Date of Award
Doctor of Philosophy (PhD)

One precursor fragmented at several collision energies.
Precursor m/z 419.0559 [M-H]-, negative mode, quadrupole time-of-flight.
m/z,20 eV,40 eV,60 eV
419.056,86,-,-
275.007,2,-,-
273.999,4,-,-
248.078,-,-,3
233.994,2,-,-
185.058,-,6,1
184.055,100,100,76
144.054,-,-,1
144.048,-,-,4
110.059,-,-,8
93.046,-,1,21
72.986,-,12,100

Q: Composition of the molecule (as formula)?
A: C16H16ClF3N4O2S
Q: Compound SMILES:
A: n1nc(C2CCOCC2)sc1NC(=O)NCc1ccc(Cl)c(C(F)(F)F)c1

Delivery of clinical education using the traditional model involving faculty supervision of students in a hospital setting has become increasingly difficult for schools of nursing due to factors such as increased student enrollment and decreased clinical site availability. Simulated learning experiences (SLE) have increasingly been used as a supplement or replacement for a portion of nursing students’ traditional clinical learning experiences (CLE). There has been a call for research to ensure that new models for delivery of clinical education are built on a foundation of research. Although SLE have been increasingly used as a supplement to CLE, it is unknown if the sequence in which these learning experiences occur affects nursing students’ clinical competency development. This study was guided by the NLN/Jeffries’ Simulation Framework and employed a crossover design to explore the effects of age and sequence of blocks of SLE and CLE on clinical competency development. Forty-eight nursing students in their first medical surgical practicum rotation participated. Participants were randomly assigned to one of two group sequences of simulated and clinical practicum learning experiences over the course of one semester. Clinical competency assessment using the Creighton Competency Evaluation Instrument (CCEI) occurred at three time periods: (1) During a designated simulation vignette at the end of participants’ SLE rotation; (2) During a preselected clinical day/single patient encounter occurring in the final week of participants’ CLE rotation; and (3) After completion of the semester during a follow up simulation vignette. Repeated measures analysis of variance was used to determine if CCEI total scores or subscale scores differed over the three measurement time points within or between the two groups. Results demonstrated no significant differences in CCEI total or subscale scores between the two groups across the three data collection points. There was also no significant effect of age and group on CCEI total scores or subscales. The use of sequences of blocks of SLE and CLE may help address barriers in delivery of traditional clinical education faced by schools of nursing such as increased student enrollment and lack of clinical site availability, but further study is needed.